# "command line" entries

## Dimensionality reduction at the command line

### Introducing Tapkee, an efficient command-line tool and C++ library for linear and nonlinear dimensionality reduction.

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Editorâ€™s Note: This post is a slightly adapted excerpt from Jeroen Janssensâ€™ recent book, “Data Science at the Command Line.” To follow along with the code, and learn more about the various tools, you can install the Data Science Toolbox, a free virtual machine that runs on Microsoft Windows, Mac OS X, and Linux, and has all the command-line tools pre-installed.

The goal of dimensionality reduction is to map high-dimensional data points onto a lower dimensional space. The challenge is to keep similar data points close together on the lower-dimensional mapping. As weâ€™ll see in the next section, our data set contains 13 features. Weâ€™ll stick with two dimensions because thatâ€™s straightforward to visualize.

Dimensionality reduction is often regarded as being part of the exploring step. Itâ€™s useful for when there are too many features for plotting. You could do a scatter plot matrix, but that only shows you two features at a time. Itâ€™s also useful as a preprocessing step for other machine-learning algorithms. Most dimensionality reduction algorithms are unsupervised, which means that they donâ€™t employ the labels of the data points in order to construct the lower-dimensional mapping.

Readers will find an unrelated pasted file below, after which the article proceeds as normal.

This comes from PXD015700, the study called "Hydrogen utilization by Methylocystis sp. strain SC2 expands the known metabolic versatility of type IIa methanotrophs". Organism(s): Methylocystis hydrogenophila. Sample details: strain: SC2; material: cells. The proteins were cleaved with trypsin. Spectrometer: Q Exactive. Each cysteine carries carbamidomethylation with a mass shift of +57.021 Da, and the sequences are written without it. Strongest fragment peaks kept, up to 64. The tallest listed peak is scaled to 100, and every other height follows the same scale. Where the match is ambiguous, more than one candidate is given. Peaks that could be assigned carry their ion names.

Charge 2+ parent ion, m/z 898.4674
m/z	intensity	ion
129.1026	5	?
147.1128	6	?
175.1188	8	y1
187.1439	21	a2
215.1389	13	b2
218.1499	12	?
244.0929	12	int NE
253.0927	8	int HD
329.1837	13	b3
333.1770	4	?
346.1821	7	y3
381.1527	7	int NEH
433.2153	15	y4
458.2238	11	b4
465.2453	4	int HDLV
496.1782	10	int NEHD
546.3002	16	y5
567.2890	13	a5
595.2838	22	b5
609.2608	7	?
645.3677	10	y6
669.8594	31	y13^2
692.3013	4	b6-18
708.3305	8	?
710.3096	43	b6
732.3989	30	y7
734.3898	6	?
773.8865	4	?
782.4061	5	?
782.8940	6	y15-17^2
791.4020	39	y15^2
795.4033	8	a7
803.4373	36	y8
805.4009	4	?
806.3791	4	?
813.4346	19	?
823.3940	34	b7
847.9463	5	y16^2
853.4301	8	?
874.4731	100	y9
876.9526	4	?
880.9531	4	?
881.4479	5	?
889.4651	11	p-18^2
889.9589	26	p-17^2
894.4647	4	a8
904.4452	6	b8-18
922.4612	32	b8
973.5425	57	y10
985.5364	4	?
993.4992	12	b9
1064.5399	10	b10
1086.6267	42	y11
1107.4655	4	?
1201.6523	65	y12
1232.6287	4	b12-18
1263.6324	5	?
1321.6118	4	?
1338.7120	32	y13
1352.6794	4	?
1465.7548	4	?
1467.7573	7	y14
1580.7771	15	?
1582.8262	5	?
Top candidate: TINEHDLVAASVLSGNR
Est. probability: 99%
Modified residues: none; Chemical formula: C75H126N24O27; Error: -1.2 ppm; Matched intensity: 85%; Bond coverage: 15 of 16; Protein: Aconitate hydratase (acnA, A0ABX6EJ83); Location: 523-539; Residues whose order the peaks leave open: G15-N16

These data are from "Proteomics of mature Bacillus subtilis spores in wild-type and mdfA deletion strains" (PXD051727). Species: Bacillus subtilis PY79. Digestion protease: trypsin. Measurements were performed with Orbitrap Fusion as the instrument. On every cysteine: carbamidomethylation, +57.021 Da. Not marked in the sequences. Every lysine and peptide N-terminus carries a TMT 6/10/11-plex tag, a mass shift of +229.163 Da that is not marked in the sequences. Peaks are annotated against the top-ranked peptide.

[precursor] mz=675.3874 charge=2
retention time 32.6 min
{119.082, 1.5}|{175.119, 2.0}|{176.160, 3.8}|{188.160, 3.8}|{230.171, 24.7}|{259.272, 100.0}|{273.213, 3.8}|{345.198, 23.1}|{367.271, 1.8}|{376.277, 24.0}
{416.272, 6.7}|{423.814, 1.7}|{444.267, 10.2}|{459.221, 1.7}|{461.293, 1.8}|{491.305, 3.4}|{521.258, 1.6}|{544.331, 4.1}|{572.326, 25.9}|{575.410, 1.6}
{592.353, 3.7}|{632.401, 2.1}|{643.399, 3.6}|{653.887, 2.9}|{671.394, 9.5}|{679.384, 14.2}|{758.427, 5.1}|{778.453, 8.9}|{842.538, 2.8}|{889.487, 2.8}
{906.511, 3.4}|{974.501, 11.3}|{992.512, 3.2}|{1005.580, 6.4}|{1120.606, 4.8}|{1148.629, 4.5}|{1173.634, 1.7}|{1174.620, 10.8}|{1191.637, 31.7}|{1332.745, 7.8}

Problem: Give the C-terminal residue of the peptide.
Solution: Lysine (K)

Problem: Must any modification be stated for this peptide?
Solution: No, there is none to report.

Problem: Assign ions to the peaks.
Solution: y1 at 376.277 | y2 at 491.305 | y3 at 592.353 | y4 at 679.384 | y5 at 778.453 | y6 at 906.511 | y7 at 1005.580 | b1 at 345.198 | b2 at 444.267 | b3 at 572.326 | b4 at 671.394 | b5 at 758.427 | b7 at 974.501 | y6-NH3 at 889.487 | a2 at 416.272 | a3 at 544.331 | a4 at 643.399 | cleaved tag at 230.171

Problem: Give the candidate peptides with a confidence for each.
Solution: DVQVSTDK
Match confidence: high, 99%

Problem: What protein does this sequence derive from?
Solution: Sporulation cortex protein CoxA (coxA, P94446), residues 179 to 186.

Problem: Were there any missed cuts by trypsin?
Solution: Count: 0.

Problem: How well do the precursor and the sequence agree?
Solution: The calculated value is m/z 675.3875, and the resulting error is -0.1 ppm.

In this post, weâ€™ll use Tapkee, a new command-line tool to perform dimensionality reduction. More specifically, we’ll demonstrate two techniques: PCA, which stands for Principal Components Analysis (Pearson, 1901) and t-SNE, which stands for t-distributed Stochastic Neighbor Embedding (van der Maaten & Hinton, 2008). Coincidentally, t-SNE was discussed in detail in a recent O’Reilly blog post. But first, let’s obtain, scrub, and explore the data set we’ll be using. Read more…